We have been receiving many inquiries about the insurance implications behind the COVID-19 situation and PA Gov’s shut-down of “non-essential” businesses. Such a situation provides impetus for review of a lot of business related items and insurance should be no different. To keep you informed, we have put this page together discussing how your insurance program will likely respond.
Business Income Loss
Unfortunately, COVID-19 does not look to be an insurable event. Business Interruption Coverage or Business Income Coverage serves to protect your typical revenue in the event of property damage. We will continue to monitor government and carrier notifications and keep you apprised.
According to Chris Boggs, Executive Director of the Independent Insurance Agents and Brokers of America, “No, there is no business income coverage.” Before business income responds there must be damage to the property leading to the cessation of a business. This requirement applies to business income supply chain (property you are dependent on for supplies) losses and civil authority losses covered by business income policies. Additionally, there is a specific property exclusion applicable to viruses that may (and generally will) apply. This is true of “standard” business income forms and while there may be proprietary forms that respond, these are very rare.
ISO (Insurance Services Office, country-wide standard coverage setting entity) and the industry will come up with new coverage forms that may provide coverage. For now, we are not aware of a carrier that has agreed to provide this coverage for the current COVID-19 problem.
Worker’s Compensation Coverage
While seemingly unlikely, Worker’s Compensation coverage is fair play when it comes to COVID-19. For coverage to respond, an employee must provide evidence that their illness was contracted at their place of employment. Generally, two things must be true for an illness to constitute as “occupational” and having been a result of ones job duties.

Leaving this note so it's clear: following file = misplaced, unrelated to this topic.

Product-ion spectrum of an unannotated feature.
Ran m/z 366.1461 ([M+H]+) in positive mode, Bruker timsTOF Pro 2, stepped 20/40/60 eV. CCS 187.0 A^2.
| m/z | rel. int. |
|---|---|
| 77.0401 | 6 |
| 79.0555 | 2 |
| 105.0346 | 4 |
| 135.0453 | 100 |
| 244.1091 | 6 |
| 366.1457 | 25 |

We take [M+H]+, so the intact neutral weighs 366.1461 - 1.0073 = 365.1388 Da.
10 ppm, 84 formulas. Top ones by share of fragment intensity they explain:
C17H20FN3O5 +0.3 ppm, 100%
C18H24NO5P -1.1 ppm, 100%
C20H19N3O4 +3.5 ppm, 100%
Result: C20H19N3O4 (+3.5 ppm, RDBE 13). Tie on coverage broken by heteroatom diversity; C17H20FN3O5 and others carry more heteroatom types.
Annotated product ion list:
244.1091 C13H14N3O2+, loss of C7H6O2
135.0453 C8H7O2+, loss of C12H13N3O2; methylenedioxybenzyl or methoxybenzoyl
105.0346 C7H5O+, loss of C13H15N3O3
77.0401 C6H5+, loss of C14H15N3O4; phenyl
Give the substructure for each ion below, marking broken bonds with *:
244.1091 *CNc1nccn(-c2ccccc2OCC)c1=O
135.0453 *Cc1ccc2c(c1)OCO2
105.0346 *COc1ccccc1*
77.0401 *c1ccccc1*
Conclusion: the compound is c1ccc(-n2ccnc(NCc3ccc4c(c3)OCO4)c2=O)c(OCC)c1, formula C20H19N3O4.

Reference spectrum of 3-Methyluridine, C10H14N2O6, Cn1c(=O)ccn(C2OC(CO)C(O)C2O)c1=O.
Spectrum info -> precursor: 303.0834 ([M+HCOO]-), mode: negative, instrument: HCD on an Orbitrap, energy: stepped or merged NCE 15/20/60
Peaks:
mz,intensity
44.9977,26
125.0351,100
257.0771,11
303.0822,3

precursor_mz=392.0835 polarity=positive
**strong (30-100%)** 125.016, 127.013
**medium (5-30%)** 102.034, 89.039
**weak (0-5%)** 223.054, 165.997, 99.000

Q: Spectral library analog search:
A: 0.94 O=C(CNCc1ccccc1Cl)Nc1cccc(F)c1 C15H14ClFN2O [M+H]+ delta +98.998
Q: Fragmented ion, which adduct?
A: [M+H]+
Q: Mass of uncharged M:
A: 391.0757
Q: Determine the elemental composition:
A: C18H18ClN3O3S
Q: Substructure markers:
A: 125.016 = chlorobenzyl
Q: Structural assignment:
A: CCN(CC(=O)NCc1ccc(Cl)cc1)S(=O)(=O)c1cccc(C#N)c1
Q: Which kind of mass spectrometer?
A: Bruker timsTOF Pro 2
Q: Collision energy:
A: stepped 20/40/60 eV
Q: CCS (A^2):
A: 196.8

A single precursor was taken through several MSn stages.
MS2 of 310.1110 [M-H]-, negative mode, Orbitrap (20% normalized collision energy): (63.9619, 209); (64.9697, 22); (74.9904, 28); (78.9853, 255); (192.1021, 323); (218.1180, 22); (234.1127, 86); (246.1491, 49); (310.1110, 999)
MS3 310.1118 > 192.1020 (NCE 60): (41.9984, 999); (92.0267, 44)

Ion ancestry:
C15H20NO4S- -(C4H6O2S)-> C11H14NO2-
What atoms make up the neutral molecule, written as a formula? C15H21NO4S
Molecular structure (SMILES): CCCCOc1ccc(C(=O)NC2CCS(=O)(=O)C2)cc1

Here’s another take from Chris Broggs at Independent Agents and Brokers of America.
Two tests must be satisfied before any illness or disease, including the Coronavirus, qualifies as occupational and thus compensable under workers’ compensation:
The illness or disease must be occupational,” meaning that it arose out of and was in the course and scope of the employment; and
The illness or disease must arise out of or be caused by conditions peculiar” to the work.
Whether an illness arises out of, and in the course and scope of employment is a function of the employee’s activities. The simplest test toward determining whether an injury arises out of and in the course and scope of employment” is to ask: Was the employee benefiting the employer when exposed to the illness or disease? Be warned, this test” is subject to the interpretations and intricacies of various state laws.
Qualifying as occupational” is the relatively low hurdle. The higher hurdle is whether the illness or disease is peculiar” to the work. If the illness or disease is not peculiar to the work, it is not occupational and thus not compensable under workers’ compensation. An illness or disease is “peculiar” to the work when such a disease is found almost exclusively to workers in a certain field or there is an increased exposure to the illness or disease because of the employee’s working conditions.
The later portion of evidence makes most claims for WC unlikely to be compensable at best.
We understand this time is quite volatile for most businesses and a lot of questions becoming top-of-mind. We are here to answer those questions. Feel free to contact us at 717.432.5595. We’ll be serving our customers at a “social distance” 😉